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Despite Stumbles, Observers Say Momentum Remains for Afghan Peace Talks

  • Ayaz Gul

Afghan policemen pray at a checkpoint outside of Jalalabad, east of Kabul, in this March 18, 2013, file photo.

Afghan policemen pray at a checkpoint outside of Jalalabad, east of Kabul, in this March 18, 2013, file photo.

U.S.-led efforts to jump-start peace talks between the Afghan government and the Taliban hit another hurdle this week when the rebel group closed its newly opened office in Qatar, blaming President Hamid Karzai and Washington for the decision. Despite the controversy surrounding the Taliban office, observers are hopeful the peace process to end the 12-year war in Afghanistan will eventually resume.

The Taliban opened its office in the Qatari capital, Doha, about four weeks ago to facilitate separate meetings with American and Afghan peace negotiators trying to find an end to the conflict in Afghanistan.

But the dispute stemming from the inaugural ceremony provoked the rebel group to abandon the office this week and vow to renew hostilities in Afghanistan.

Observers like Kate Clark with the Afghanistan Analysts Network say the overseas Taliban office did offer an opportunity for seeking political settlement of the Afghan problem.

“Even though there was only a slim hope, it was a hope nonetheless and I think the little bit of trust that had been incrementally built up between the partners was dashed with the way that the office opened.”

After months of secret contacts between Taliban and U.S. officials, the militant group was allowed to open its long-awaited Doha office on the 18th of June.

But the Taliban named it as an office of the “Islamic Emirate of Afghanistan” - the official name of Afghanistan during the Taliban’s five-year rule before 2001. The group also flew the official Taliban flag.

President Karzai angrily reacted, accusing the Taliban of trying to set up a parallel government-in-exile. He canceled the planned visit of his peace negotiators to Qatar, and responded to a proposed meeting between U.S. and Taliban officials by suspending negotiations with Washington on a bilateral security agreement.

The Taliban insisted its actions were in line with the understandings its representatives had reached with U.S. and Qatari authorities. But Washington dismissed those assertions and persuaded the host government to remove the Taliban flag as well as its nameplate from the office in a bid to ease Karzai’s concerns.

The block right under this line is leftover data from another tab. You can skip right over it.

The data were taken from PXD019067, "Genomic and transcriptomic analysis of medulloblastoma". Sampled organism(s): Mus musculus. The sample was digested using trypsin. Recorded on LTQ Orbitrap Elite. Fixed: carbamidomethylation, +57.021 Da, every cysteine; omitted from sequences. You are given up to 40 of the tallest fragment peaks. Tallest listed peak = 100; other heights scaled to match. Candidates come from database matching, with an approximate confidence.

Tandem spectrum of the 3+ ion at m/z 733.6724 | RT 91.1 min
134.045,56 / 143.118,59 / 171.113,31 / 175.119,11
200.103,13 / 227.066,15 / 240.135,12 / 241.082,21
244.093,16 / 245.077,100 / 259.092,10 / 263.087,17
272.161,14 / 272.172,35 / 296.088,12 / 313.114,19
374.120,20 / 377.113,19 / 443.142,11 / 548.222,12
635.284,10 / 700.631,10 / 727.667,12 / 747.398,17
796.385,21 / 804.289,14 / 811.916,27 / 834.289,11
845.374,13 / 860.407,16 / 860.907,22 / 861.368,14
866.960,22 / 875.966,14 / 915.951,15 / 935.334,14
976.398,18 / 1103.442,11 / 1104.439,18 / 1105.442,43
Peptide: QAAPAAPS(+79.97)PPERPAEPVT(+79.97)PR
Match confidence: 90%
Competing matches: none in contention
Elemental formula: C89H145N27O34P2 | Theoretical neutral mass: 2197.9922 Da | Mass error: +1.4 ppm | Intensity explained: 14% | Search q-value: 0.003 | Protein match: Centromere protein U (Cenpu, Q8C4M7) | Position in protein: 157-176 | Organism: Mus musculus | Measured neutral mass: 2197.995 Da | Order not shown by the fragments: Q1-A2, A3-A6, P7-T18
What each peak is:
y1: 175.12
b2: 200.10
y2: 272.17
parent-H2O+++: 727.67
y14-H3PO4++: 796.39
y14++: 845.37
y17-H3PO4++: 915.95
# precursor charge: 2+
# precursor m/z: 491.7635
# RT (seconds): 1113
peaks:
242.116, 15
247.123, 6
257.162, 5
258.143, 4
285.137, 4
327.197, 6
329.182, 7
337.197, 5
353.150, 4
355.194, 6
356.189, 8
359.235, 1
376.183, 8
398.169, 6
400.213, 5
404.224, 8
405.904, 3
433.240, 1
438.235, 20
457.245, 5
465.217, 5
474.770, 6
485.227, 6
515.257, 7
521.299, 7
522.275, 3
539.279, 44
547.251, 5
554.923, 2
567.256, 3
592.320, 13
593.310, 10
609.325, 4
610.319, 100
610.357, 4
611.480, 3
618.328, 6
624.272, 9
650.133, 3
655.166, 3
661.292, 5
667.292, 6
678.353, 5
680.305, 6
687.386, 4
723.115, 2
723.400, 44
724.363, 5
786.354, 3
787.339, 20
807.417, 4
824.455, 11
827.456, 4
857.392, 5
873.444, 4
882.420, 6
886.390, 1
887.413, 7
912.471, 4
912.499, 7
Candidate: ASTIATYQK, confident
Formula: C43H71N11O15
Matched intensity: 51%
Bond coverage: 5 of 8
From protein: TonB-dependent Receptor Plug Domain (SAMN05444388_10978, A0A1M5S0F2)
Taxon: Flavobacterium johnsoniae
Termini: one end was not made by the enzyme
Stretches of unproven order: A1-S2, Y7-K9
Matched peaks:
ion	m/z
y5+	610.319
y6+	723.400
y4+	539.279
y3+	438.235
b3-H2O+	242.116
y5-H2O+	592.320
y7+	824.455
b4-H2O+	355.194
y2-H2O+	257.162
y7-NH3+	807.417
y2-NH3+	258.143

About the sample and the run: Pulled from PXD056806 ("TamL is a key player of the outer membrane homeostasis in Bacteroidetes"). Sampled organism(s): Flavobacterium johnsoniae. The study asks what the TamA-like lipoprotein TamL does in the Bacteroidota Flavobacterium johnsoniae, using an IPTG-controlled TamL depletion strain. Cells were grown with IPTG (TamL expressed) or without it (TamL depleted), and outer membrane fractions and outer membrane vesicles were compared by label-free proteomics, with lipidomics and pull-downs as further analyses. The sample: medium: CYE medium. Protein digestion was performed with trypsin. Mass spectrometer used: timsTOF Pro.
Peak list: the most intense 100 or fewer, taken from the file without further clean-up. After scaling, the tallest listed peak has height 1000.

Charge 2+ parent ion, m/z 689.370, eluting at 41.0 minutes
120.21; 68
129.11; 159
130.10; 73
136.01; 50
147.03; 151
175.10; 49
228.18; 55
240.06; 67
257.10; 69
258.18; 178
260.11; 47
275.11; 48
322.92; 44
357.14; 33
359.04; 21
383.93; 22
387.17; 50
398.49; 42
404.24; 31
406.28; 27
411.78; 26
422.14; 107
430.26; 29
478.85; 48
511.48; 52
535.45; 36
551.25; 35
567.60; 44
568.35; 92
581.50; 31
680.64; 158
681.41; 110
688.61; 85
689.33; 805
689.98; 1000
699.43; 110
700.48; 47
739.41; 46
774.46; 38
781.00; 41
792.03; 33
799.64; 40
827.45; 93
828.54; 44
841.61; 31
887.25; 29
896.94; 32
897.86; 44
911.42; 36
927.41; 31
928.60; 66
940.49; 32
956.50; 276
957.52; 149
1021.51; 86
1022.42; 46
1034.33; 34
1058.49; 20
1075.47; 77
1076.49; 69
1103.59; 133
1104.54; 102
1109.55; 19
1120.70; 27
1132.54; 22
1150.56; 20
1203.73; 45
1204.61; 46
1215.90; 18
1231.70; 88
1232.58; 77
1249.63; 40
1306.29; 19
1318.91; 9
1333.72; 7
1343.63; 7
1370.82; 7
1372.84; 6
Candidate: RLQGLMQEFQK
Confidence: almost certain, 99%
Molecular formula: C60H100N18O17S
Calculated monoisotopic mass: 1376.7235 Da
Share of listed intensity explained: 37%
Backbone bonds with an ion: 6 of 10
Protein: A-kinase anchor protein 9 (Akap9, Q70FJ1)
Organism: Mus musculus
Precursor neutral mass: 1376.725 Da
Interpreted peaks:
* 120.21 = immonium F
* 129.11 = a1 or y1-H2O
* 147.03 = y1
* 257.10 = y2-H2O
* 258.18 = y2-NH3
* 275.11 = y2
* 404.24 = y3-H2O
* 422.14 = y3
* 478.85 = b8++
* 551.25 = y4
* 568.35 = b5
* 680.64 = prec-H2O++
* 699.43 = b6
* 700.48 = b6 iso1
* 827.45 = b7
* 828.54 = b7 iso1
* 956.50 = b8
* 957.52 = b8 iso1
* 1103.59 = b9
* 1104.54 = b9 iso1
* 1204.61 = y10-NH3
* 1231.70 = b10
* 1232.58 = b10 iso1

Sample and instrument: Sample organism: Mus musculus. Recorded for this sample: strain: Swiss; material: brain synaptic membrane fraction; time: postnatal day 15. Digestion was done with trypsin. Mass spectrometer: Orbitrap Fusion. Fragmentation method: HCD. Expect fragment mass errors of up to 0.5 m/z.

Analyst Clark says that the guidelines for the Taliban office in Qatar have long been unclear.

“It is still not clear who, what agreements were, and who broke which agreements. But clearly, having the Taliban flag raised caused a lot of upsets not just from President Karzai but from a lot of Afghans. But bringing it down caused a lot of upsets from the Taliban side.”

Longing for peace remains

Despite the divide, some observers say that after nearly 12 years of war, there is a strong desire to end the conflict through talks. Said Mohammad Azam, a former government official and Kabul-based political commentator, believes the breakdown in peace talks will be short-lived.

“I think in the last one decade the conflict in Afghanistan has come to a status that all parties involved in it they see negotiation as the only and most effective way of ending this conflict. I think the reason why the Taliban office was inaugurated in the first place in Doha, that was the signal that the Taliban also have come to the conclusion there is no other way but to talk (peace).”

During a trip to Kabul earlier this month, U.N. Deputy Secretary-General Jan Eliasson cautioned that the reconciliation is going to be a “tough” and a “long” journey.

“I would hope that it is a bump in the road rather than a major road repair. I would hope that there is a realization of the importance of pursuing these talks on both sides and that they will proceed as soon as possible.”

The Taliban wants to hold “exploratory” direct talks with the United States to discuss a prisoner exchange, a deadline for all American troops to leave Afghanistan and the removal of some of its leaders’ names from a U.N. blacklist. The Taliban insists these issues are beyond the authority of the Afghan government.

Pakistan as factor

But after the Doha office controversy, President Karzai has apparently hardened his stance and now wants the Taliban to hold talks in Afghanistan so they are “free from the foreign influence.”

He has not named any country, but Karzai and other Afghan leaders have long accused neighboring Pakistan of fueling the Taliban insurgency, a charge Islamabad denies. For their part, officials in Pakistan allege that President Karzai is obstructing peace efforts in Afghanistan for fear of losing authority.

Foreign Ministry spokesman Aizaz Ahmed Chaudhry says Pakistan hopes progress will be made in overcoming the challenges facing the Doha process.

“And that is why Pakistan has been emphasizing the need for patience and perseverance in pursuing the reconciliation process. We have always been saying that all stakeholders in the Afghan peace process will have to engage constructively in the reconciliation process.”

Pakistani authorities have suggested they played a role in facilitating the opening of the Taliban office in Doha but have not elaborated. The admission has strengthened suspicions Islamabad maintains close contacts with the Afghan insurgency allegedly to influence events in Afghanistan after foreign combat troops leave.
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